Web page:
But God is not the servant of the Word, and when it came to caring for people, Jesus did not think about his context in some prophetic structure. He just helped people in need. He acted for their benefit, not his own. That’s what selfless love is. It serves people, not systems.

Lord, how often we forget that you do not serve the Word, you are the Word. Shake our systems, confound our orthodoxies, and bring us to the simple service of love. Amen.

Written by Rob Koon, Coordinator of Fine Arts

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Sunday, October 13, 2013

Scripture Reading: Matthew 8:23–27
And when he got into the boat, his disciples followed him. A windstorm arose on the sea, so great that the boat was being swamped by the waves; but he was asleep. And they went and woke him up, saying, “Lord, save us! We are perishing!” And he said to them, “Why are you afraid, you of little faith?” Then he got up and rebuked the winds and the sea; and there was a dead calm. They were amazed, saying, “What sort of man is this, that even the winds and the sea obey him?” (NRSV)

This story reminds me of the power and reliability of Jesus and God. The disciples and people around Jesus were witnessing his miracles and still trying to understand the nature of his being. It seems that they had not yet identified Jesus as the Son of God. They categorized Jesus with their limited human understanding as a “person” who was capable of magnificent acts of power.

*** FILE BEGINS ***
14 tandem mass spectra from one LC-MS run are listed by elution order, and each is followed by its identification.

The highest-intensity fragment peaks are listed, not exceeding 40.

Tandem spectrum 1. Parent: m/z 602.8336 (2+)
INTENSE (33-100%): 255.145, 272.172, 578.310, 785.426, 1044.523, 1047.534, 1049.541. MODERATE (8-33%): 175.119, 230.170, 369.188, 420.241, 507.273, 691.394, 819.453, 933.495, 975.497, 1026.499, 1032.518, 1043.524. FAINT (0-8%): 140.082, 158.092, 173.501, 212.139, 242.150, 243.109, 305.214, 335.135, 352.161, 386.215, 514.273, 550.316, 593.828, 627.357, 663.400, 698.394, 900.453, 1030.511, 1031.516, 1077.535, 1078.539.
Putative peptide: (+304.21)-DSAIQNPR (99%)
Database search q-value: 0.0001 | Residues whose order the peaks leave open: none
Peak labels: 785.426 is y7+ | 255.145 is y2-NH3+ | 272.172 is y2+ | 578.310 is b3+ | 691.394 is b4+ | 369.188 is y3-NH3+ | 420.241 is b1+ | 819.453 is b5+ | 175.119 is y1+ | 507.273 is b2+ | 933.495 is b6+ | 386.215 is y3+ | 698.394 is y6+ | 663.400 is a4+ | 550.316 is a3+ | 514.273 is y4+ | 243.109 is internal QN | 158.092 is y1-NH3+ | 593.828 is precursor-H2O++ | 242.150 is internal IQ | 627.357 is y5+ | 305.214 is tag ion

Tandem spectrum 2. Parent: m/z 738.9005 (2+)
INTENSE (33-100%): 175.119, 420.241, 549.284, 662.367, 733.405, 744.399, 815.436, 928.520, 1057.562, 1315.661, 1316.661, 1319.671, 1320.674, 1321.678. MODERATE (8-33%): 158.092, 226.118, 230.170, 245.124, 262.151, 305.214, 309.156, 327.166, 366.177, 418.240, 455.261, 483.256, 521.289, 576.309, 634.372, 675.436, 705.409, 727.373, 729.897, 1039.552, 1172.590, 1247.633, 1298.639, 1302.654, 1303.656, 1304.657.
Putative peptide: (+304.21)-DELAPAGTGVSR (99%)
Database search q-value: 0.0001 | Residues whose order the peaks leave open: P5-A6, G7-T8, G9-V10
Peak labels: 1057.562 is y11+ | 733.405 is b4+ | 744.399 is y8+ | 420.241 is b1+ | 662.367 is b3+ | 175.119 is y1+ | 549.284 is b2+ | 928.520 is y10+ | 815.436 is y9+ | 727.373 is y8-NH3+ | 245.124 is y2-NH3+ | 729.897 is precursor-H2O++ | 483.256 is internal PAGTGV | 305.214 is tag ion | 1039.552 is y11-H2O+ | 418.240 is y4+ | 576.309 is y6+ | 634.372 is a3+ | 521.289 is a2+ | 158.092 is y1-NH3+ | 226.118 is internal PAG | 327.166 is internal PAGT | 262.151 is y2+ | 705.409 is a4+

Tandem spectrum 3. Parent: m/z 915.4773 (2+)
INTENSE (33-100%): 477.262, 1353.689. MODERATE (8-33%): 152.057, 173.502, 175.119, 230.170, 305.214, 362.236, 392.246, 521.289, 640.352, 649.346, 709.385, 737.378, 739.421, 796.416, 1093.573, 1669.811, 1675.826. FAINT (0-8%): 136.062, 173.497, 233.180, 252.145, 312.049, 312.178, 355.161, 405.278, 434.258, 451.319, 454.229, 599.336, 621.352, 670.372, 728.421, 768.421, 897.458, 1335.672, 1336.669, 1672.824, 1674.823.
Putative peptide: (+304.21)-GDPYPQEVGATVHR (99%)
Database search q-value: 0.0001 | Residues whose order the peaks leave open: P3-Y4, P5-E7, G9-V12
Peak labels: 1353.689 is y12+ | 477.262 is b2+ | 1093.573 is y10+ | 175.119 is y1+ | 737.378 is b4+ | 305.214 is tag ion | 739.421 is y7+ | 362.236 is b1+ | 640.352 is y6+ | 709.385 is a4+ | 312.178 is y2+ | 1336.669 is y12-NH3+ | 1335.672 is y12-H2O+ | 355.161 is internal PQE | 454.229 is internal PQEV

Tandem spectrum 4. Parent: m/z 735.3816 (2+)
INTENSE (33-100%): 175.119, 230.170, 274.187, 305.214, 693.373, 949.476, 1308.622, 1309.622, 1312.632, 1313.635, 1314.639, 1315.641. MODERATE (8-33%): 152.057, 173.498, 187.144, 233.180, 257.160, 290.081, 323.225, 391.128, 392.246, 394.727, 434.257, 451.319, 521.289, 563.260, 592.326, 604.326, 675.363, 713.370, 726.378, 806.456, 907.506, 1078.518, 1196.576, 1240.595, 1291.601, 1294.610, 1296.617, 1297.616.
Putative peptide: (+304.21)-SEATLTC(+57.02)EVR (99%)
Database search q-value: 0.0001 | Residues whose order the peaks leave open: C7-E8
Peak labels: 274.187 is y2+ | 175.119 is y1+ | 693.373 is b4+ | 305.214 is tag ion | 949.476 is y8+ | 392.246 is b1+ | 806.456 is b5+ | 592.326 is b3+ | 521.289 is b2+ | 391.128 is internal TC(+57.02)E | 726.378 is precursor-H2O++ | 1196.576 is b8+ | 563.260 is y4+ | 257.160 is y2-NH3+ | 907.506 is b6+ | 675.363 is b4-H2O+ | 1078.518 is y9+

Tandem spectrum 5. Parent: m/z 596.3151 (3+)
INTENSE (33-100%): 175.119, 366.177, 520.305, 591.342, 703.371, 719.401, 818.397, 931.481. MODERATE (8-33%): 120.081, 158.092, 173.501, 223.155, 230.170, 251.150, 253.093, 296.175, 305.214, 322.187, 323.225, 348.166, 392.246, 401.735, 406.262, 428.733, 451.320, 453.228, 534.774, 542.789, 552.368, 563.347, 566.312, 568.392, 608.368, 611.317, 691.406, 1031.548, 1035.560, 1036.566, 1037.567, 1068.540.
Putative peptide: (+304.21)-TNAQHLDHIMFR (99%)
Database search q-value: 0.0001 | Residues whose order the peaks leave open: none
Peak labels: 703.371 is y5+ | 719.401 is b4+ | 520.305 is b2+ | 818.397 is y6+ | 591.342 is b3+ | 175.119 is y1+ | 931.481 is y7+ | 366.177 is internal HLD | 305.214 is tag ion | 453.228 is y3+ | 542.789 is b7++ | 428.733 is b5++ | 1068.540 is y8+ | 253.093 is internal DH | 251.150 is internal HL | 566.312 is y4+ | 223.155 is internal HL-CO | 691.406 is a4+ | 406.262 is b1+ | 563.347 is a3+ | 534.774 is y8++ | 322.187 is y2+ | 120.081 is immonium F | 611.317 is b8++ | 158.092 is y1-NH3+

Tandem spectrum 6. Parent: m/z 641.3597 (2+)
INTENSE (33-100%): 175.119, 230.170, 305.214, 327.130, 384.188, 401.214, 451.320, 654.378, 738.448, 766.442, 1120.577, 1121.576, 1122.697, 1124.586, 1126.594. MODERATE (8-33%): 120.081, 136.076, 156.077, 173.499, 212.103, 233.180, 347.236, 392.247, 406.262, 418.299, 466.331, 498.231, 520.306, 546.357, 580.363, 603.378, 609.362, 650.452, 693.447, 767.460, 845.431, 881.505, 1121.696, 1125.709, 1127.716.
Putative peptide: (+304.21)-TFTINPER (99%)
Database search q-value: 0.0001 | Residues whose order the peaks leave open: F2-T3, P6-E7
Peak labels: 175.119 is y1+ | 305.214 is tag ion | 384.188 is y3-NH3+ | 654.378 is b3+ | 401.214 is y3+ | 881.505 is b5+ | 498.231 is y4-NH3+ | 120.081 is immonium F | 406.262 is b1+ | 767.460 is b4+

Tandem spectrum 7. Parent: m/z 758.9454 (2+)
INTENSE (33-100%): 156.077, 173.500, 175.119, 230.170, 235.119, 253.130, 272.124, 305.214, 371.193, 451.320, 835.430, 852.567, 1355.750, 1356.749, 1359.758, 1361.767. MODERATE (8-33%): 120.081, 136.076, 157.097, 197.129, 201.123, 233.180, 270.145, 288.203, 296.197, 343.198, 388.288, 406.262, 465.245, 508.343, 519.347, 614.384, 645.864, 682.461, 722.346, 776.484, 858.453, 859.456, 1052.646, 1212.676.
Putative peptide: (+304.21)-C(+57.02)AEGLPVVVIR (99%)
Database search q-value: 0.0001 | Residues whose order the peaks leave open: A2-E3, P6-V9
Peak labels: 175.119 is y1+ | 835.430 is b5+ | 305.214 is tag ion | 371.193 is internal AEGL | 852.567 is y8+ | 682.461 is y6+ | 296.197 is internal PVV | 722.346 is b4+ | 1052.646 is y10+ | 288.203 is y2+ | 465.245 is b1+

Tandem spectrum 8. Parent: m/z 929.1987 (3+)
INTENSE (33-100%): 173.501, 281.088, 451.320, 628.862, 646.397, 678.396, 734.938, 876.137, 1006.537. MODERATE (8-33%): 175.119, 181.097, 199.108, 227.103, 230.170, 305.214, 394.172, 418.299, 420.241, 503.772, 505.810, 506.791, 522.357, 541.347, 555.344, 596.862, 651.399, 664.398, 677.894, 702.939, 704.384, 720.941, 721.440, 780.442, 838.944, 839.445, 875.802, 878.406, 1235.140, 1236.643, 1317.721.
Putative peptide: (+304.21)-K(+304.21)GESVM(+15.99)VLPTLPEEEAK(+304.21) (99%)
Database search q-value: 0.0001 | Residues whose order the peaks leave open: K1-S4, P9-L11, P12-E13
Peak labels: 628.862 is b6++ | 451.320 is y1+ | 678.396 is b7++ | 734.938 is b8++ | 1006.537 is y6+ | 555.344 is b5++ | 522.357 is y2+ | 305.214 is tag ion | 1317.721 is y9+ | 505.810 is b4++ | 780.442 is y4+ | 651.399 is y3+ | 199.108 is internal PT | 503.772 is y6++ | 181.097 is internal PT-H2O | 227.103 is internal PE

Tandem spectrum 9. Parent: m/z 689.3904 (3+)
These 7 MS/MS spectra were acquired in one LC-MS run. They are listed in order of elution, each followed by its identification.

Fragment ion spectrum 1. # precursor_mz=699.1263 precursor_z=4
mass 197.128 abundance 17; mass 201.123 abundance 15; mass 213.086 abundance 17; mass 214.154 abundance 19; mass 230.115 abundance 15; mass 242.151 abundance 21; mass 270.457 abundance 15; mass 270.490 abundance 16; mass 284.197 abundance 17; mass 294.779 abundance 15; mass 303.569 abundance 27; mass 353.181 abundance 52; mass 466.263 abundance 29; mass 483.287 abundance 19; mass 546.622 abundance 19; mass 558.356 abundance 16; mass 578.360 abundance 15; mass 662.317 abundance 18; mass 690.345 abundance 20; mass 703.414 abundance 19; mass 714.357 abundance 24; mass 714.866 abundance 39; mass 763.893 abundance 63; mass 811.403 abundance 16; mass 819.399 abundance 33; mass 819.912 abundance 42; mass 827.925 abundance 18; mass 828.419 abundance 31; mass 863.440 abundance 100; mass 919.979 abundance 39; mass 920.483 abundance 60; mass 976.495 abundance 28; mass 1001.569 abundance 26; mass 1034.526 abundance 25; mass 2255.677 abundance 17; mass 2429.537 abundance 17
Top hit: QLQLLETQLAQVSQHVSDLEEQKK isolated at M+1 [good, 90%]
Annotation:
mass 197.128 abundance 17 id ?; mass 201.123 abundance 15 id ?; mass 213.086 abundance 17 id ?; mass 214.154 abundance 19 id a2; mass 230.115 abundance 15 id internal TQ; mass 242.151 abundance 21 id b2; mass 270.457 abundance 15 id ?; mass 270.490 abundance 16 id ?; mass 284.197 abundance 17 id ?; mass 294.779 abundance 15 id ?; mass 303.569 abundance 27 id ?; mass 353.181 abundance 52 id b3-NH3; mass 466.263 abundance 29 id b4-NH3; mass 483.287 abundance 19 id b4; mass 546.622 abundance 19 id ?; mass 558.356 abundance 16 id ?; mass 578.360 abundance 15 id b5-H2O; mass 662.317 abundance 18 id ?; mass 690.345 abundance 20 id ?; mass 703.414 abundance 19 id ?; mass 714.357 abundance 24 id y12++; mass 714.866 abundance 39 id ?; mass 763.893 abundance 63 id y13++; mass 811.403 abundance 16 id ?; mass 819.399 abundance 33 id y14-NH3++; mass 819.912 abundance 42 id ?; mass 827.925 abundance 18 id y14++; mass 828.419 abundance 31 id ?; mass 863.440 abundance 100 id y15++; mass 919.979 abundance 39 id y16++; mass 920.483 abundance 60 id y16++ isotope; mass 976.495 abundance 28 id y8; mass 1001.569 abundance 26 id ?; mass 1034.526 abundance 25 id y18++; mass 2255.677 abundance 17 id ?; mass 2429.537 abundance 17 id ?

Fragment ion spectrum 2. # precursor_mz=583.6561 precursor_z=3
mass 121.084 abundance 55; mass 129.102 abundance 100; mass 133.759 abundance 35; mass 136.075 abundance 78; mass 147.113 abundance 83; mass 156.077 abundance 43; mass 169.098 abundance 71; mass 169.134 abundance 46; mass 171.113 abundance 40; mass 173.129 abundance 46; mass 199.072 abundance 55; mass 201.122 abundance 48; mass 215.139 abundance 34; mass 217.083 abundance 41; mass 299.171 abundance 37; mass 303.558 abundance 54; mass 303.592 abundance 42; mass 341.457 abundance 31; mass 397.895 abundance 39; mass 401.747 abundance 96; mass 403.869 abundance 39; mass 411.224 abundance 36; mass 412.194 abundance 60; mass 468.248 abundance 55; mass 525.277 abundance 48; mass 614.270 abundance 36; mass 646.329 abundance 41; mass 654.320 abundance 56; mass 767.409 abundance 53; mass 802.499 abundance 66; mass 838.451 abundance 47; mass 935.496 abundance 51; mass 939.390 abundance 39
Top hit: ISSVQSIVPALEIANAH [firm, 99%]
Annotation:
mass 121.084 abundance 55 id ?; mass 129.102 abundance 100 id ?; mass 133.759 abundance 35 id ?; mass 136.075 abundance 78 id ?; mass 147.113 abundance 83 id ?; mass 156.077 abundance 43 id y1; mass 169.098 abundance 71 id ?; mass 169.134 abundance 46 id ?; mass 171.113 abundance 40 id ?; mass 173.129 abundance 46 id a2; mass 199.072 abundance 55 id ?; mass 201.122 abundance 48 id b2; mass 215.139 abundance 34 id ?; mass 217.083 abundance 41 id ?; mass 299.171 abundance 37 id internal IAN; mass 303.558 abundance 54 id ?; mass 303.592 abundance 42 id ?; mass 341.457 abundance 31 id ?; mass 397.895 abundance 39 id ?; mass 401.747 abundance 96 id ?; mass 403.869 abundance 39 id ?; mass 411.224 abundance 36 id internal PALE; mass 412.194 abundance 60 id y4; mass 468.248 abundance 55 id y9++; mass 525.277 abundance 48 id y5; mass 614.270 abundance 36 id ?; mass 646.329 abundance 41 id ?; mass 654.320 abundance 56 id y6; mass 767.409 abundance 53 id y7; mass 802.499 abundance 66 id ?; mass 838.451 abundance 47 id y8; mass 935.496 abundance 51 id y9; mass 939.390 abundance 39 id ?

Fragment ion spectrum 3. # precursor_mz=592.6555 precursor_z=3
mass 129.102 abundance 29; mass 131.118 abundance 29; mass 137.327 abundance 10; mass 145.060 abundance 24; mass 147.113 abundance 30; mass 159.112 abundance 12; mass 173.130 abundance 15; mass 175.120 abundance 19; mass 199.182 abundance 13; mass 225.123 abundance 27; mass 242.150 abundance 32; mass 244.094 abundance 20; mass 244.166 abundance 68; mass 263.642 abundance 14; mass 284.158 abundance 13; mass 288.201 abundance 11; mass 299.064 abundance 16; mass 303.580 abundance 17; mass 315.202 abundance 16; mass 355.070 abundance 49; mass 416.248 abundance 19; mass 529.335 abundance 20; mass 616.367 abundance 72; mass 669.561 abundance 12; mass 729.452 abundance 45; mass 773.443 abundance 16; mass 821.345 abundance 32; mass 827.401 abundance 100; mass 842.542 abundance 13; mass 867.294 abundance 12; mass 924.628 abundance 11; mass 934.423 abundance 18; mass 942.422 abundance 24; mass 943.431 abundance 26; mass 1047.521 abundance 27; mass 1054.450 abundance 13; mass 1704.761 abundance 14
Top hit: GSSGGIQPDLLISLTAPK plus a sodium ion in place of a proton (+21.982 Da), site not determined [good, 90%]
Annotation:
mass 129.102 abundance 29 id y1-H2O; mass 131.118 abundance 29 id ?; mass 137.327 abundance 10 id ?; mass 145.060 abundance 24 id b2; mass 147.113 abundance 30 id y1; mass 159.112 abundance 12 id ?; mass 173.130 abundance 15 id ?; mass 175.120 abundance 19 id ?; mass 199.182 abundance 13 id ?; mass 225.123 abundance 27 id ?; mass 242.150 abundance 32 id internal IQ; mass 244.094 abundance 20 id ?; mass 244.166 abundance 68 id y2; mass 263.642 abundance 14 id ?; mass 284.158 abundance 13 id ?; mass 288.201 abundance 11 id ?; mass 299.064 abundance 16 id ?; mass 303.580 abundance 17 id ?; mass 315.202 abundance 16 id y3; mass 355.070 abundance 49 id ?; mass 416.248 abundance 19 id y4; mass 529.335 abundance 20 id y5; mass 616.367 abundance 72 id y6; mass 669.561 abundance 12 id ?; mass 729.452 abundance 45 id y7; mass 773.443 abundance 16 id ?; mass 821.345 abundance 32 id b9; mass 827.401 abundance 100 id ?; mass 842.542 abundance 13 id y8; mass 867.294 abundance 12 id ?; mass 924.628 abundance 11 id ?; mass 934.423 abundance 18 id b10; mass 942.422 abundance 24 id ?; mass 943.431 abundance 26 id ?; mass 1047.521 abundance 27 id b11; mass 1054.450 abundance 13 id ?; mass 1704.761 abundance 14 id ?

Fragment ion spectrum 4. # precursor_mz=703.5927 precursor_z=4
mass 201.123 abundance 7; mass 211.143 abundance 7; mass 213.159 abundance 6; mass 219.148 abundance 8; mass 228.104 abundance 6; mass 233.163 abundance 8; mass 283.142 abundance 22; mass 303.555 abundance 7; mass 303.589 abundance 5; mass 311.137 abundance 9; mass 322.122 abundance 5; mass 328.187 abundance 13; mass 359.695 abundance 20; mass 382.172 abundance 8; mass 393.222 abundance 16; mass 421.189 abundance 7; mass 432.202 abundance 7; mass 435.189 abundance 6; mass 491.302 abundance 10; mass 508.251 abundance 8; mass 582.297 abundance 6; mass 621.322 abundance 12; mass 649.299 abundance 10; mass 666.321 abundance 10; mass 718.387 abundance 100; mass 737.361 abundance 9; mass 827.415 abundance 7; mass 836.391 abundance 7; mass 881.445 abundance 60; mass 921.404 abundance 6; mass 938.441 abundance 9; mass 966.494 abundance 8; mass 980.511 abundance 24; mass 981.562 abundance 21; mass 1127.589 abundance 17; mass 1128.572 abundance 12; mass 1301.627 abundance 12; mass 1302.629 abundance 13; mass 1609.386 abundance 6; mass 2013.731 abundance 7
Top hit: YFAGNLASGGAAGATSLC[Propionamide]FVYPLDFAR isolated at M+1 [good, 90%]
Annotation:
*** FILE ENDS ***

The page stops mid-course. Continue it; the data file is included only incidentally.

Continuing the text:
I live in Chicago where the weather changes frequently and fast. I often leave the apartment prepared for all four seasons. Living not far from Lake Michigan, I have been afraid of storms rolling in from the lake—sometimes lightning and thunder, other times blinding snow or hail, and usually accompanied by high winds.

In this passage it seems that Jesus is truly perplexed by the apostles’ fear. Perhaps, like me, the disciples had an illusion of control; they thought they should be able to react effectively to the winds or the storm to keep from drowning. They made a good choice in waking Jesus and letting him protect them. Jesus gave orders to the winds and the lake and there was great calm.

I can choose to behold the wonder of God’s creation and rest secure in the knowledge that God, not me, is in control. When I really surrender (like the disciples in this story) and acknowledge God’s power, I have peace and confidence that God will take care of me. If not, I’m a trembling soul sitting in a boat waiting to be buffeted about by the winds of change. Sometimes I have to pray for faith and the ability to surrender, because it is more comfortable to hang on to my illusion of control. Am I willing to believe and be amazed?

God, please grant me the willingness to rely on you in any kind of weather. Remind me of the security and comfort that will be mine if I will only believe and place my trust in you. Amen.